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I Forms of the Uncertainty Principle

  1. Jun 26, 2017 #1
    Well, i came across the so-called both the forms of the uncertainty principle of Quantum Mechanics: the position-momentum form and the energy-time form; but i am not satisfied in one way. Here the trio: position, momentum and energy, all of them have their own operators, but time does not have an operator.(Well, i think that its just a parameter unlike the other three) This asymmetry irritates me!
     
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  3. Jun 26, 2017 #2

    PeterDonis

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    In what reference?
     
  4. Jun 26, 2017 #3
    Modern physics book by Arthur Beiser. He refers to this while discussing vacuum fluctuation
     
  5. Jun 26, 2017 #4

    PeterDonis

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  6. Jun 26, 2017 #5

    PeterDonis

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    Please give a specific reference: chapter, section, page, equation, etc.
     
  7. Jun 26, 2017 #6
    Soon after selection rules in chapter 6 there is an highlighted box with heading quantum electrodynamics
     
  8. Jun 26, 2017 #7

    PeterDonis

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    Ok, Beiser's treatment in general is non-relativistic, and the mention of QED is heuristic at best, including the statement about the energy-time version of the uncertainty principle. The view given of vacuum fluctuations is at best outdated today (though it might not have been when Beiser's book was published) and at worst misleading, since in fact nothing is "fluctuating" at all--the state of the field + atom in spontaneous emission evolves smoothly and deterministically with time, and the state in the Casimir effect is, AFAIK, stationary, meaning it doesn't change with time at all (assuming that the plates are stationary).

    As far as the energy-time version of the uncertainty principle, you are correct that time is not an operator, and what that means is that, unlike other formulations of the UP, such as the position-momentum formulation, there actually is no way to rigorously formulate an energy-time uncertainty principle mathematically in the way Beiser gives it. It's just a useful heuristic. However, in many cases you can do something which fulfills many of the purposes for which we would like to have an energy-time uncertainty relation, as John Baez describes here:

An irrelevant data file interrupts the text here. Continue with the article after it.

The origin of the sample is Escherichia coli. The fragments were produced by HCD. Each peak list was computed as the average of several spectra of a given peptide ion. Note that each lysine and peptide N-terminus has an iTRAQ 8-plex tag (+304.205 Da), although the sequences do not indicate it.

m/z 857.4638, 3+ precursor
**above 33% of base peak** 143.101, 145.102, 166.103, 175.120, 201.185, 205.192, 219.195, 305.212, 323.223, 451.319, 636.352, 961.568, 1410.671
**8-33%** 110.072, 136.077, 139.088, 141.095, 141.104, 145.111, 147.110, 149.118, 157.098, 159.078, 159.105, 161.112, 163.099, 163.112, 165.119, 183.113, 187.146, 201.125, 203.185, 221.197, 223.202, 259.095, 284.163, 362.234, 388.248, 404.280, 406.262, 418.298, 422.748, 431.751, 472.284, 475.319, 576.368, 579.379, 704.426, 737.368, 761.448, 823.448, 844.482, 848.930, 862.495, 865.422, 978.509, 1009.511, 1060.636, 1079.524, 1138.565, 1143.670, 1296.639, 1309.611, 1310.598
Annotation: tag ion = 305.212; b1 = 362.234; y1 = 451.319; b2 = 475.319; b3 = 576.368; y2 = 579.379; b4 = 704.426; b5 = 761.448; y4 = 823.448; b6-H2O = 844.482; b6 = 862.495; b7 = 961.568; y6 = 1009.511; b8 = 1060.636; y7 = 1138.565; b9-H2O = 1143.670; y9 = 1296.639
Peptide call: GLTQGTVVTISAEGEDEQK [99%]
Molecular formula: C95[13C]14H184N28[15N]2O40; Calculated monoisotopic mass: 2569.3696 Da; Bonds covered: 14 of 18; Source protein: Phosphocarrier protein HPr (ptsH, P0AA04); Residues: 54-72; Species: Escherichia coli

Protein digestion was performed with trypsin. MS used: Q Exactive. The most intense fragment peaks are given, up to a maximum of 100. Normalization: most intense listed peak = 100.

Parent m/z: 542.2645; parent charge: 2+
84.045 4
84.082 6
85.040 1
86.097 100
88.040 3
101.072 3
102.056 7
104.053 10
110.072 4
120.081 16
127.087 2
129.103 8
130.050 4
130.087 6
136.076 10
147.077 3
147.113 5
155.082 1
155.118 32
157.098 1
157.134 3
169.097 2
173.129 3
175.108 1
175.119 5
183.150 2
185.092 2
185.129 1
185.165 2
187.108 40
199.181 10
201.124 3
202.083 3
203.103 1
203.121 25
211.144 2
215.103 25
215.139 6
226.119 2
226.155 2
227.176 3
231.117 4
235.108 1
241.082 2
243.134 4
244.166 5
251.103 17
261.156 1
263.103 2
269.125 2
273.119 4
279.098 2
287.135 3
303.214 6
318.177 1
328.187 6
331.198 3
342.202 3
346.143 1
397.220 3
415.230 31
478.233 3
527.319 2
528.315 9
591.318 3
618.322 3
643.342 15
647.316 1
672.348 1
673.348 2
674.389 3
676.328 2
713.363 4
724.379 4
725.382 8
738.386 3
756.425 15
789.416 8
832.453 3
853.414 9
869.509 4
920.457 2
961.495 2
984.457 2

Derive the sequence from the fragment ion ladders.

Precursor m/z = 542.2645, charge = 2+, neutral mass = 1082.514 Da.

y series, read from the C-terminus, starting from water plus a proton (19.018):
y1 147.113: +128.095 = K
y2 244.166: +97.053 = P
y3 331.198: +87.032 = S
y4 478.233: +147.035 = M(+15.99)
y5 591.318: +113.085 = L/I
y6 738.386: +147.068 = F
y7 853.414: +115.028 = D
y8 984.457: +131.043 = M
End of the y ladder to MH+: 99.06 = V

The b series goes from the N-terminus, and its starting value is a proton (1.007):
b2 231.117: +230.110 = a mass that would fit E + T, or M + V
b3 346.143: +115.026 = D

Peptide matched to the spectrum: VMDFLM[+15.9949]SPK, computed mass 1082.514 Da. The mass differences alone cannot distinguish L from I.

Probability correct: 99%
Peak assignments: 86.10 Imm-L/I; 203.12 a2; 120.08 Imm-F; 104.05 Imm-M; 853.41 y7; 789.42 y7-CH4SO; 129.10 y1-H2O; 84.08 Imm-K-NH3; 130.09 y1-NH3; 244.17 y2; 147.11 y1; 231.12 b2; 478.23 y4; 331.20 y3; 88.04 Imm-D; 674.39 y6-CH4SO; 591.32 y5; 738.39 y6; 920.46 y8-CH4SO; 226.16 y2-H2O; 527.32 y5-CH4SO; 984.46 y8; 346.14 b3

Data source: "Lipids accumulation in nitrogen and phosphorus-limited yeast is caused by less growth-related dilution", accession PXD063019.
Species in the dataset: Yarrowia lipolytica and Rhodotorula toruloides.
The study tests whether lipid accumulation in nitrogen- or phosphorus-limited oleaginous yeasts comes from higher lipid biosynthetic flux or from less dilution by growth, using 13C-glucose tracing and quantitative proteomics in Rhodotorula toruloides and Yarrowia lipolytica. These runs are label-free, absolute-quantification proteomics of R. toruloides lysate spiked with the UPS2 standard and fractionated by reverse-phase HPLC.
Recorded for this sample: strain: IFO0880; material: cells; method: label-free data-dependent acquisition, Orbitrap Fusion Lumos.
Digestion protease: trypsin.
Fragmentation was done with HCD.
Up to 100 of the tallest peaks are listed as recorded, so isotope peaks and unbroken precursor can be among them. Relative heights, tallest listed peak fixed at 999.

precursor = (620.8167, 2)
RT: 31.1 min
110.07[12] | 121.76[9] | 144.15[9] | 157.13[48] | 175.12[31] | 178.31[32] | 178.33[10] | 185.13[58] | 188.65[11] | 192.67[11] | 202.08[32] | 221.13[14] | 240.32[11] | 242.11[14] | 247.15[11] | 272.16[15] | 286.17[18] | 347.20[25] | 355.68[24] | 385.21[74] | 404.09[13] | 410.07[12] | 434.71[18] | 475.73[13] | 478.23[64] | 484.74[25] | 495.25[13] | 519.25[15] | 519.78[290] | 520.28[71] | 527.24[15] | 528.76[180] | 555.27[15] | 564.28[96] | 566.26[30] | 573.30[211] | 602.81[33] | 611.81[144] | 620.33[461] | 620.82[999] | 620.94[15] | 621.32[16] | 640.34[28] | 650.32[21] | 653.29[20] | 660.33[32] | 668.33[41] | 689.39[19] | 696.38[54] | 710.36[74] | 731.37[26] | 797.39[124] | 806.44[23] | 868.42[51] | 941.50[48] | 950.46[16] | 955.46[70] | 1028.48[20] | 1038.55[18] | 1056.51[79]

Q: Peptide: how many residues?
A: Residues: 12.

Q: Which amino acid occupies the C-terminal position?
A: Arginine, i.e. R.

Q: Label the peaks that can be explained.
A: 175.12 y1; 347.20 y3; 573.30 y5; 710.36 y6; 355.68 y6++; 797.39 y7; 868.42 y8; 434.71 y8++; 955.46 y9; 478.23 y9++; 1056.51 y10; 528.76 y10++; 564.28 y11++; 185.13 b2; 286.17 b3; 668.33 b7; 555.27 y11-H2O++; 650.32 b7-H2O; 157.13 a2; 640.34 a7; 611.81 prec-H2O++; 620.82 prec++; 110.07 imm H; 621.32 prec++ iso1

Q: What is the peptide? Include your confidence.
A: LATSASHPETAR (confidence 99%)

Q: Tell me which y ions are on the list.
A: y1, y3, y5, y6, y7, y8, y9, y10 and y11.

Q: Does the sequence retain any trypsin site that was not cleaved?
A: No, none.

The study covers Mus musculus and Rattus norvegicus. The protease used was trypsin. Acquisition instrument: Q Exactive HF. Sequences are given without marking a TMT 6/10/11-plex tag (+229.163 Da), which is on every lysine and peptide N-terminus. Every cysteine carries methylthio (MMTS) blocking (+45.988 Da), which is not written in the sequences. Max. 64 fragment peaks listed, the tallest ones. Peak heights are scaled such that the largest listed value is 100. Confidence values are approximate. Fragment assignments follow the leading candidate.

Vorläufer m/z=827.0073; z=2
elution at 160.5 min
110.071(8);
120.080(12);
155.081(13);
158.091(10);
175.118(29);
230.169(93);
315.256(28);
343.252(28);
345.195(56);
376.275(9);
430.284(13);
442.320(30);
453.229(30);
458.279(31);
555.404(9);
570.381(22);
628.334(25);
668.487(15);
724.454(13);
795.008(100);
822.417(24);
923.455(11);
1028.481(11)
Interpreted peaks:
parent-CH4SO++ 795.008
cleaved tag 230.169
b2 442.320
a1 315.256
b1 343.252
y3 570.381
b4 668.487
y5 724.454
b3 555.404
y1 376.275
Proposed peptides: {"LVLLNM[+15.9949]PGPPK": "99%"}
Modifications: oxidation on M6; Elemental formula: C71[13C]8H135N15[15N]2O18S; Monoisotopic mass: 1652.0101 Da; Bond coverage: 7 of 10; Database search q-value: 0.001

http://math.ucr.edu/home/baez/uncertainty.html
     
  9. Jun 26, 2017 #8

    dextercioby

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    Not just any „time” can be defined as a selfadjoint operator, but only certain operators, such as the time of arrival. It is one of the major hoaxes of textbook physics that one cannot define a (precise form of) time operator, canonically conjugate to a Hamiltonian.
     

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  10. Jun 26, 2017 #9

    PeterDonis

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    How does this square with the statement in the Baez article that the Stone-Von Neumann theorem prohibits having any operator that is canonically conjugate to the Hamiltonian if the Hamiltonian is bounded below?
     
  11. Jun 26, 2017 #10

    dextercioby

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    No, there are limitations to the S-vN theorem. More precisely, we are led to believe that, just because it works with Q and P as a system of imprimitivities on the whole real line, then any Q and P under any assumptions will do the same. But the power of this theorem relies in the proper construction of the hypotheses which are almost never spelled out completely.
    More precisely, if we consider a particle in a 1D box (the famous non-trivial problem with the rôle of the boundary conditions in determining whether the Hamiltonian and momentum operators are merely symmetric or may have self-adjoint extensions), then one can build a linear, self-adjoint operator (the time of arrival), canonically conjugate to the self-adjoint Hamiltonian operator with bounded and discrete spectrum. This operator is built in post# 8. The commutation relation, however, only holds in a domain not invariant under the action of the operators.
    Here is where the mathematical finesse occurs: the S-vN theorem naturally leads to the Schwartz test function space in L^2 as a commutator domain. This has the nice property of being a common dense everywhere domain for the Q, P, Q^n and P^n. But, to be fair, the formulation of the S-vN theorem should be more „loose”, i.e. invariance of the commutator's domain be dropped, hence the construction of that time operator on a common not dense-everywhere domain becomes possible.

    P.S. Why are we typically led to the deluding Schwartz space? Because of the heuristic approach to the CCR by Hermann Weyl which inspired JvN. The existence (in a strong topology) of infinite powers of Q and P by vN's work requires the Schwartz space. Therefore, von Neumann proved a stronger result, that in terms of operator series. But at the price of requiring a certain commutator domain. One of the assumptions of the famous Dixmier theorem is also the "stability of the commutator's domain". See below. THE STONE-VON NEUMANN-DIXMIER THEOREM.JPG
     
  12. Jun 26, 2017 #11

    PeterDonis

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    Ah, ok.
     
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